Clockwise from top left: A radio transmitter is surgically implanted in a mature Dolly; a receiving station on the lower Canning River records the signal received from tagged fish on their way to and from sea; Randy checks the GoPro before flying an aerial survey in March to detect tagged fish. Photos: USFWS/ Katrina Liebich and Randy Brown

Dolly #1–12

We’ll call him Carl Dean. He saw a delectable lure on August 30, 2014 and took a munch. After being sedated briefly by a weird bearded creature, he continued upstream to the relatively balmy 41.9 °F waters of Shublik Spring, a rare year-round source of unfrozen water. In 2015, Carl played it safe and skipped the summer buffet. He met a special lady that fall and spawned up Eagle Creek, then found his way back to Shublik to avoid the deep freeze. After a whopping 21+ month hiatus from eating, Randy’s fixed location receiving station recorded Carl swimming towards sea June 19, 2016. Two months later, he was back. He skipped the spawn, and overwintered in the lower river along the western boundary of the Refuge’s 10-02 area. Randy last tracked him June 14, 2017, headed back to sea.

The upper reaches of the Canning River. Photo: USFWS/Katrina Liebich

Dolly #2–69

Jolene, a rare two-years-in-a-row spawner, got outfitted with a radio tag July 21, 2015. She preferred the Canning’s Marsh Fork, and the perennial spring that fed into it. Perhaps she and Carl Dean met somewhere under the bluish-green hue of the Canning — they passed Randy’s radio station within two days of each other on their way to sea in June of 2016. She returned before him, on August 9th, spawning for her second and last time in the Marsh Fork, and overwintering there too. That was the last song she wrote.


To fast or feast?

While each of the 210 fish has their own unique story, there are some patterns:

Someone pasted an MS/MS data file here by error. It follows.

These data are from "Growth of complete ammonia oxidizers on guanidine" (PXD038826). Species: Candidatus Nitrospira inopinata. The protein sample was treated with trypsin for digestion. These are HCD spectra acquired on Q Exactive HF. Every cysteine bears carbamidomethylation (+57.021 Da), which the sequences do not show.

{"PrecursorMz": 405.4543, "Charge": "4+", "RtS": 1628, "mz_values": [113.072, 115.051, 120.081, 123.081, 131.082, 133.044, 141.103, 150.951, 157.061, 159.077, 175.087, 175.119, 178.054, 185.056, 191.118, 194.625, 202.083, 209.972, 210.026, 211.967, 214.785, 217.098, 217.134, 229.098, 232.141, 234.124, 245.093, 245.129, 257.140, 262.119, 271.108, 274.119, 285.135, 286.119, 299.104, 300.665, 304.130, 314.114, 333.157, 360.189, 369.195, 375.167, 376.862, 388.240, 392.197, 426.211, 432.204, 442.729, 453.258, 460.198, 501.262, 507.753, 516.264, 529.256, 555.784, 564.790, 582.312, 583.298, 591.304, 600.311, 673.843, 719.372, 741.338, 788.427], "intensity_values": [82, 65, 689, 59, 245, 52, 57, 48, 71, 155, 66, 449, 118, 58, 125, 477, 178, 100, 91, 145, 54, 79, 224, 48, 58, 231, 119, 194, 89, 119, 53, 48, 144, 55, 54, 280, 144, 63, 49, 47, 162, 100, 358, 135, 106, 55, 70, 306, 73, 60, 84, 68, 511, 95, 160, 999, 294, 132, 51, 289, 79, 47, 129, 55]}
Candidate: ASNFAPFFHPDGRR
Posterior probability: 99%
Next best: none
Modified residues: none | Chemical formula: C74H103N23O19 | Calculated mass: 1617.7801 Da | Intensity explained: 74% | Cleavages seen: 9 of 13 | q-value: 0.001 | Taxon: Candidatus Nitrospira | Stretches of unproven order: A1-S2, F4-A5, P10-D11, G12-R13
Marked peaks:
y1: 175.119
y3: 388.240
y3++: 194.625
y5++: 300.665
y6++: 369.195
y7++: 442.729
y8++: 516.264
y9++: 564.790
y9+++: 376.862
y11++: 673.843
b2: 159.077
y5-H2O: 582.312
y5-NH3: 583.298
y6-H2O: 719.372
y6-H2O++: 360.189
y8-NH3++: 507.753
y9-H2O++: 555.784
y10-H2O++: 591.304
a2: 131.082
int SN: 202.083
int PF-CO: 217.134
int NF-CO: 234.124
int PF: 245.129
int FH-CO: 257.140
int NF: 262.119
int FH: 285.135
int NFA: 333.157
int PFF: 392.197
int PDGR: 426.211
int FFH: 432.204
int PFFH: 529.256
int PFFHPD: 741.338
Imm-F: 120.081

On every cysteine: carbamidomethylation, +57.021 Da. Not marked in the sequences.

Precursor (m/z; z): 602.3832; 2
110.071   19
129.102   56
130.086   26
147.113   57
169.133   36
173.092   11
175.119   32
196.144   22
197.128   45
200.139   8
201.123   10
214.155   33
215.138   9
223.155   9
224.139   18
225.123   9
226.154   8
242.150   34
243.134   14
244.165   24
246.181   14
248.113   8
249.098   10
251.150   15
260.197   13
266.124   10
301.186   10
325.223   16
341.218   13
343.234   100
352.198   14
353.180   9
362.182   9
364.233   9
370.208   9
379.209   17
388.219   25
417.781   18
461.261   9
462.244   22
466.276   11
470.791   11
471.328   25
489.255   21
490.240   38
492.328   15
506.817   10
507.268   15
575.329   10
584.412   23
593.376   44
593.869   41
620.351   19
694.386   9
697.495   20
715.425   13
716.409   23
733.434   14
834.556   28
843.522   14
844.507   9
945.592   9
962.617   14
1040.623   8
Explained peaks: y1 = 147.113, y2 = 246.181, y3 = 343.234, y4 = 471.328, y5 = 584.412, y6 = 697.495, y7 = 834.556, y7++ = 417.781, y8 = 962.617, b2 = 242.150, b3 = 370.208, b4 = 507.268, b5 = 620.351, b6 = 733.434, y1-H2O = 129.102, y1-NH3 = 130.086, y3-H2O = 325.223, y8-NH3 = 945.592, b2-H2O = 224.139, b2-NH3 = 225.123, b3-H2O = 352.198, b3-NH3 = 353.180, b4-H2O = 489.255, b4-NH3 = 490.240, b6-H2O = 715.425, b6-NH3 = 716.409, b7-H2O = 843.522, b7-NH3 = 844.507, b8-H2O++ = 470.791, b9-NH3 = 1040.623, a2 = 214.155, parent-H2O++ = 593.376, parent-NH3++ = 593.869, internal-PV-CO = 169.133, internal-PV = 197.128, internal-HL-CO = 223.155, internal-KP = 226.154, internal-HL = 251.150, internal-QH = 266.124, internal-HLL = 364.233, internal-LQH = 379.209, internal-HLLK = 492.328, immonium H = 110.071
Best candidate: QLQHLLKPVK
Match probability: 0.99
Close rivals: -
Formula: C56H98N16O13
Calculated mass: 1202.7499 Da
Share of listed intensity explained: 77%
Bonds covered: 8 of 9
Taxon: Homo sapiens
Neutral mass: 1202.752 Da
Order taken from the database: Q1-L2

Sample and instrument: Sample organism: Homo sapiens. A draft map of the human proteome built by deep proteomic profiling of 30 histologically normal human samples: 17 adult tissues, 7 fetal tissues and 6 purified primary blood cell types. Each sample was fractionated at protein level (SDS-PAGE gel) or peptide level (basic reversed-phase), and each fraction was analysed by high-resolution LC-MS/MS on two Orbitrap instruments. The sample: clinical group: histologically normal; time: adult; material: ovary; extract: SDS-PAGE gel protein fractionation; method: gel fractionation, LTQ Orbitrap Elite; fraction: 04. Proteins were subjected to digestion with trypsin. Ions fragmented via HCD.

Around 40 percent (two out of five) skip the buffet before spawning. Initially, fasting for 20 months seems like a poor choice leading into such an important life event. It’s not: every single tagged fish that chose freshwater fasting over seafood buffet the summer prior was still alive entering the fall. Yeah, they lost as much as 50% of their energy reserves in so doing, but the population almost doubled its reproductive success. When living past 10 and spawning twice is a rarity, fasting appears to be a good, safe way to bump up the not-so-great odds of successful reproduction. But it’s rough on survival. Compared to their peers, fish that spawned were less likely to survive the winter, make it to sea, and avoid predators once they got there.

Hope Springs Eternal

A caribou ponders life as Dolly Varden as big as salmon swim unseen below soon-to-be-frozen braids of Arctic Refuge’s Canning River. In winter, constant flow from a nearby perennial spring will cover this stretch with layer upon layer of ice (aufeis). USFWS/Katrina Liebich

While we hopefully usually enjoy good food with good company, the Jolenes and Carl Deans will continue making important decisions like whether to fast or feast. As we roll into summer, they’ll be following the spring freshets out to sea, navigating complicated braided river deltas, filling their bellies, and nosing their way back up rivers like the Canning, Aichilik, Egaksrak, Kongakut, and Firth. Some will eat, some will spawn, many will die. So long as the perennial springs keep flowing and the sea keeps giving and taking, this cycle will continue as it has for thousands of years.

Get technical:

Brown, Randy J., Courtney, Michael B. and Andrew C. Seitz. October 2018. New Insights into the Biology of Anadromous Dolly Varden in the Canning River, Arctic National Wildlife Refuge, Alaska. Transactions of the American Fisheries Society.


Katrina Liebich is the Alaska Fisheries Outreach Coordinator for the U.S. Fish & Wildlife Service. Contact her at Katrina_Liebich@fws.gov/(907) 786–3637/@Liebichthy or follow us on Facebook!